On Jan. 28, artist Caroline Monnet presented a virtual Artist Talk as McGill’s first Artist in Residence. Co-organized by the department of Art History and Communications Studies (AHCS) and the Indigenous Studies and Community Engagement Initiative (ISCEI), the event marked not only the beginning of Monnet’s residency, but also a momentous step towards including Indigenous voices in the university’s academic context and community.
In conversation, Monnet is friendly and humble. In the art industry, she is an incredible, almost intimidating force to be reckoned with, boasting numerous accolades, residencies, and exhibitions—both local and international. Part Algonquin and part French, the visual artist and filmmaker largely focusses on the Indigenous experience in her artwork: Monnet edifies audiences on historical and contemporary Indigenous issues and reflects on her own lived experiences with biculturalism. One of her goals as an artist, Monnet suggests, is to examine society, and highlight what she sees.
“I see artists a little bit like sociologists, because our role is to respond to the world around us,” Monnet said.
With nearly 100 people in attendance, Monnet discussed her inspiration and motivation for her work, and walked the Zoom attendees through some of her films and visual artwork. She began with a viewing of Ikwé (2009), her first officially released film. Translating to “woman” in Cree, Ikwé is a personal reflection on the importance of connection to one’s past, showing interspersed images of Monnet and of a moon, representative of Monnet’s eldest grandmother. Monnet explained her interest in the moon’s control over the tides of bodies of water, and how it affects environments and migration patterns.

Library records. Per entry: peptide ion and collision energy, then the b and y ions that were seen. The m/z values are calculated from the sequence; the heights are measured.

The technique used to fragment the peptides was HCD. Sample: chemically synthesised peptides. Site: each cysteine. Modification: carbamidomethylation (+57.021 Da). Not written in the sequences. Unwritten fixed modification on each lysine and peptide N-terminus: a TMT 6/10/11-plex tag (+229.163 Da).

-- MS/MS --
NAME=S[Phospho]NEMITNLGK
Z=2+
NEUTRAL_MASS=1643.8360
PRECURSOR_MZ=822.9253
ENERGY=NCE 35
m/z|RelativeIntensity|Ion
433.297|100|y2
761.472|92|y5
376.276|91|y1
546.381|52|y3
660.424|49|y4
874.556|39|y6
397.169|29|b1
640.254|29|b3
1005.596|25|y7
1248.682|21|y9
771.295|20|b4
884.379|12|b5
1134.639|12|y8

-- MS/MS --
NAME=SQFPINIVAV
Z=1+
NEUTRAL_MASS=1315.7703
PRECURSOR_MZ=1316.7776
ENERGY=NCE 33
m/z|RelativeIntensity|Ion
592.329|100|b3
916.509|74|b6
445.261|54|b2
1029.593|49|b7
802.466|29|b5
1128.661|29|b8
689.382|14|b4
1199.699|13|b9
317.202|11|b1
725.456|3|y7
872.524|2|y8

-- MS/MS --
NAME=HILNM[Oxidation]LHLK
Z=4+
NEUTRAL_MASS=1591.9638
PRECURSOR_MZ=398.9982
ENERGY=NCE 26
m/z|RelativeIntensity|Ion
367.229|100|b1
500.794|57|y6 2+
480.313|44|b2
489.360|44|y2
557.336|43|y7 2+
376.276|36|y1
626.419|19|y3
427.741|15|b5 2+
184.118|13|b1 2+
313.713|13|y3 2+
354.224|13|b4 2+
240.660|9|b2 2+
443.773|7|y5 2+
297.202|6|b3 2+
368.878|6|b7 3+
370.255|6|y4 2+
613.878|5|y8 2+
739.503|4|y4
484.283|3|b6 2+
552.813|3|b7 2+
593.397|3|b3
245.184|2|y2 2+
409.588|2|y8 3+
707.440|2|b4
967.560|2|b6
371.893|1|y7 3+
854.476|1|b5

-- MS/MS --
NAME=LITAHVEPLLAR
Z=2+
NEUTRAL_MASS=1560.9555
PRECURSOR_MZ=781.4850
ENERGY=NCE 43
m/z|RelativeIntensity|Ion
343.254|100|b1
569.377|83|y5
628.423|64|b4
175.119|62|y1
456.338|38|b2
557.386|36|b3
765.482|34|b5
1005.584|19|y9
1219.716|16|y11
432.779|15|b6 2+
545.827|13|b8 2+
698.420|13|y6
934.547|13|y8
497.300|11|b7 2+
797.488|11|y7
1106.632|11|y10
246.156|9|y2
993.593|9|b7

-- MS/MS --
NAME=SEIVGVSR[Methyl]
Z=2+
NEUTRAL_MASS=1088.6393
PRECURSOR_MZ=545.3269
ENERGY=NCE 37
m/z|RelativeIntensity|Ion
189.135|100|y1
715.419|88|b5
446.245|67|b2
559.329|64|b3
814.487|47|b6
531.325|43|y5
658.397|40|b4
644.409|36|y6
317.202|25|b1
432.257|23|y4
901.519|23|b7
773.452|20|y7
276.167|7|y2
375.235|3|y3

“I was interested in how we physically shape and impact our environment and how [it] influences the people that we are,” Monnet said, referencing the motif of both physicality and metaphor that is so often present in her work.
A skilled multidisciplinary artist, Monnet’s work extends beyond film. “Like ships in the night”—her art installation that features video, concrete, copper, and a triptych of photographs—details a 22-day journey across the Atlantic that Monnet took in 2012, in which she left a Dutch port on a steel-carrying cargo ship and traveled to Montreal. Monnet documented her journey with a video camera, examining the emotions of fear and serenity as she traveled, while also noting the Atlantic Ocean as a medium for colonial trade.
“I wanted to challenge colonial organization of land, body, and time by exploring how communication and the cycle of the moon and tide can actually bridge physical and psychological divides,” Monnet said.
In an interview with The McGill Tribune, Monnet spoke on her new position as Indigenous Artist in Residence, noting the importance of artists and Indigenous voices in academia.
“I think institutions like McGill are starting to see the role they can play in giving more space to Indigenous students and Indigenous representation within their institution,” Monnet said. “ I believe this type of initiative can be a transformative experience, expanding knowledge, nurturing critical thinking and inspiring new ideas, creativity and innovation. It is surprising that it took this long, until 2021, to have such initiatives, but it’s better late than never.”
Despite the virtual nature of her position at the moment, Monnet hopes to actively engage with the McGill community.
“I’m hoping to exchange as much as possible with faculty and students [and] to be able to share as much as possible, to be available for students or anyone that wants to talk to me or learn more about my practice,” Monnet said. “I’m starting to see a few people reaching out and wanting to chat about art or Indigenous issues and I just think that’s what’s important right now, [to] have conversations.”
While also working on her first feature film, Monnet has an upcoming exhibition that will be presented at the Montreal Museum of Fine Arts in April 2021. Office hours can be found here.